Symphony orchestras run around in a perpetual Easter-egg hunt for young audiences, who always seem to vanish when they’re approached. Well, I’ve found them: This week they’re packing the Koch Theater for a live performance of a three-part contemporary video opera of Wagnerian proportions. Granted, Howard Shore’s score for The Lord of the Rings comes with a pre-excited public, and for the first time, all three of Peter Jackson’s megamovies are playing on consecutive nights on a big screen above a stage crammed with choristers and musicians. But this audience belongs to a generation that will watch action epics on their wristwatch, so it’s not just the scale of the image that pulls them in.
No, it’s the sheer, thrilling might of a live and very large orchestra and chorus, with double basses and percussion making the floorboards tremble and a first-class brass section ringing in Armageddon. On the night I attended The Two Towers, the crowd was listening hard — you could tell because it didn’t wait for pauses but broke into spontaneous applause for the concertmaster’s fiddle tune and whooped at a superior bassoon solo. When was the last time that happened at the New York Philharmonic?
The event is no mere sop to Tolkien nerds. The Swiss conductor Ludwig Wicki created the 21st Century Symphony Orchestra and Chorus to take this sort of symphonic spectacle on tour, and there’s no stinting on quality. The Brooklyn Youth Chorus sings with unflinching energy and polish in a variety of languages — including, of course, Elvish and Sindarin. Soprano Kaitlyn Lusk has a voice so pure and plaintive that at one point I mistook it for a Theremin.
Placing the score before the screen makes it clear how expertly Shore carried out a daunting musical mission. Film composers once used their scores to juice a multitude of ordinary shots — they had to transform a carpeted hallway into a terrifying trap or turn an alarmed glance into a psychotic stare. But Shore added musical intensity to some of the highest-octane, most obsessive filmmaking of all time. It takes chops to write a march menacing enough to enhance the view of 10,000 digitized monsters marching through the plains. Leaving hardly a tune-free moment, he invented a quasi-Norse folk music for the kingdom of Rohan, accompanied Gollum’s guttural complaints with a tremulous dulcimer, deployed some aleatoric string washes that would have done the modernist master Witold Lutoslawski proud, and wrote for brass choir with Straussian flare. And whenever you think you’ve reached the most bone-shaking climax an orchestra could possibly release, there’s another louder, tenser one waiting just over the next Alpine ridge. This is music that Bruckner would have written if he’d lived in California and had to lock his crescendos to the length of a battle instead of being a pious Austrian organist with nothing but time on his hands.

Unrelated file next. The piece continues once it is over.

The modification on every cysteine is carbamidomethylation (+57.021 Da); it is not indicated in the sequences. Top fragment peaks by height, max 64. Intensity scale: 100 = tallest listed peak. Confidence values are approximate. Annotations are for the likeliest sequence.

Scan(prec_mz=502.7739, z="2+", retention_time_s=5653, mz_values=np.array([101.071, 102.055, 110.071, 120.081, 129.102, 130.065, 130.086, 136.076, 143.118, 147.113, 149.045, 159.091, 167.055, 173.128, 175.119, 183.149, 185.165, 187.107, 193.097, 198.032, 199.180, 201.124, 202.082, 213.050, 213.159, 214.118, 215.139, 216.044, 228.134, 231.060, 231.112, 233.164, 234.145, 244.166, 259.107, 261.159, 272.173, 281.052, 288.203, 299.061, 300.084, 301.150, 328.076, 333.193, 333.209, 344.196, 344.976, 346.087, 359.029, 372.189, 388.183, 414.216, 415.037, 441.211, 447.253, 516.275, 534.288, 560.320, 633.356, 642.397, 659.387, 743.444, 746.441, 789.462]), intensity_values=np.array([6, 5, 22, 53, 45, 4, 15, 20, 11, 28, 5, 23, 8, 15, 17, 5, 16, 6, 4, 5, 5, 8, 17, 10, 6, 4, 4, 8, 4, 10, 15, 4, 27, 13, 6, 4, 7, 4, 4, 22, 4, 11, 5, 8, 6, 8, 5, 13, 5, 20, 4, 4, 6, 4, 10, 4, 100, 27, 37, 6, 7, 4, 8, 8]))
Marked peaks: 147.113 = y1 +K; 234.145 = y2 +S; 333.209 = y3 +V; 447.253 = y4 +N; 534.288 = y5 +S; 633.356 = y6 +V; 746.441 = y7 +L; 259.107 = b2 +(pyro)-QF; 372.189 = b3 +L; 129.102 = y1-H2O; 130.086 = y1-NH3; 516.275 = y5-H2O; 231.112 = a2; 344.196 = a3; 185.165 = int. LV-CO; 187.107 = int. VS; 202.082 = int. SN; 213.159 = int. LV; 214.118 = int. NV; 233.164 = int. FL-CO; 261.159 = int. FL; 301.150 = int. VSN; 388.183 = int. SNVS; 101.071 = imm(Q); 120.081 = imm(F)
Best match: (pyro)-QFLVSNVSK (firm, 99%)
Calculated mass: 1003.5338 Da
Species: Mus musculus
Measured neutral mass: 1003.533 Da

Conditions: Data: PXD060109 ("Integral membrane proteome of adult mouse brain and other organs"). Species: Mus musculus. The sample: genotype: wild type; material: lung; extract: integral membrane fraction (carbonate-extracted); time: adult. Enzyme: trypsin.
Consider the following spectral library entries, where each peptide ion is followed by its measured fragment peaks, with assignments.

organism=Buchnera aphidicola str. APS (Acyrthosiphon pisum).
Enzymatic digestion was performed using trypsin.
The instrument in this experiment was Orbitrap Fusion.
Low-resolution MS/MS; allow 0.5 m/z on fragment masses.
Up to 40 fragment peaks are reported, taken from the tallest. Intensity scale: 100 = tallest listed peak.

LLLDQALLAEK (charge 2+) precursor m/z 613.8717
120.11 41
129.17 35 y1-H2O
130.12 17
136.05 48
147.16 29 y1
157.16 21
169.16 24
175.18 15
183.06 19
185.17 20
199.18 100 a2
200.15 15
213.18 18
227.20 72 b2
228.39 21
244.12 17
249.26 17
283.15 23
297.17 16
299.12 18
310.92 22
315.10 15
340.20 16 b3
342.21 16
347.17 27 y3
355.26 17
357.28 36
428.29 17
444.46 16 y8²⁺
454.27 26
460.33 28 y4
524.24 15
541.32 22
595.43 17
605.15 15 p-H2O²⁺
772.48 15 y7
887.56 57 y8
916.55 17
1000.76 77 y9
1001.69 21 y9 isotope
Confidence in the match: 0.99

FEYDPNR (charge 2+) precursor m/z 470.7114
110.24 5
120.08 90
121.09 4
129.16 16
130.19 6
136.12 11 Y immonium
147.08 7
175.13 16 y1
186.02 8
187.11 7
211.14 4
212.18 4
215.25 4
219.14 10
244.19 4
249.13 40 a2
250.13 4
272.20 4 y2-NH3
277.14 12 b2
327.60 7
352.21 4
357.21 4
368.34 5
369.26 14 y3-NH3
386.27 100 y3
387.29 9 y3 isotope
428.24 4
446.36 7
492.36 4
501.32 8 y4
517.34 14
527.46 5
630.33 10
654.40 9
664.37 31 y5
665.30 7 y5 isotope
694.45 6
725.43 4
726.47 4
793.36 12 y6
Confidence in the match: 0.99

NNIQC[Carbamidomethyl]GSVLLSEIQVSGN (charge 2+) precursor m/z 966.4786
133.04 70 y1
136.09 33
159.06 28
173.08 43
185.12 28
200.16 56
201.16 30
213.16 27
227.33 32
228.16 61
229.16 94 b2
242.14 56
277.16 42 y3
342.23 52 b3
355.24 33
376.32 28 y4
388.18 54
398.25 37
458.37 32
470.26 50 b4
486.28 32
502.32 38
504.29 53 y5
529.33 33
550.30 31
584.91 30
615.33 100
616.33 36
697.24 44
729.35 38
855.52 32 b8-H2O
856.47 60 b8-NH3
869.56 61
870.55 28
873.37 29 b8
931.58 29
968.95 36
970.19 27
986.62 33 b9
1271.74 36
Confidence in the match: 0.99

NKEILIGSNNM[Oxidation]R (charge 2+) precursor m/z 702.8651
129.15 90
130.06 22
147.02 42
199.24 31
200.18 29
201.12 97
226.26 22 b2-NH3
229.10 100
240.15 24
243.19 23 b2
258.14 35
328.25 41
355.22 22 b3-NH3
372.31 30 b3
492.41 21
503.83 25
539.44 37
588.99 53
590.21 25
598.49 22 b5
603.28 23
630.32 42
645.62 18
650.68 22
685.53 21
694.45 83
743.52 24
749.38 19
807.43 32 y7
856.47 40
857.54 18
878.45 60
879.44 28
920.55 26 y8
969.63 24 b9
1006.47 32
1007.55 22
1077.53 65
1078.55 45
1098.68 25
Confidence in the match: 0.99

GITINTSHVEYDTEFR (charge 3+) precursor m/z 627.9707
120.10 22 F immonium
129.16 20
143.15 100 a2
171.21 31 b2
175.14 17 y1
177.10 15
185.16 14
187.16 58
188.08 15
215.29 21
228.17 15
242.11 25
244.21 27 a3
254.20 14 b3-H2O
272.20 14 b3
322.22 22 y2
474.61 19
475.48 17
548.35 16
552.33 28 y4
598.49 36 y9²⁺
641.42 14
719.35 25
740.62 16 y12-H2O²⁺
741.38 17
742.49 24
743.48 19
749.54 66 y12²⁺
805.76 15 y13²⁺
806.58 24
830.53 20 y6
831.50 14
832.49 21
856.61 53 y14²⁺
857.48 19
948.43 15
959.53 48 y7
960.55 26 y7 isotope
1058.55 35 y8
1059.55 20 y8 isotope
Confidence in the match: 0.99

So if all these members of a supposedly gizmo-addicted generation with truncated attention spans and little demonstrable interest in classical music are sitting happily through a ten-hour orchestral marathon, should the classical music world be pleased? No, because these young people come for a special event, not loyalty to an artistic genre. But also yes, because they come away having had an experience that makes the music of the past seem less like a foreign country, and because it reaffirms what every concert-hall habitué already knows: There’s no acoustic power in the world like the sound of a big orchestra going for broke.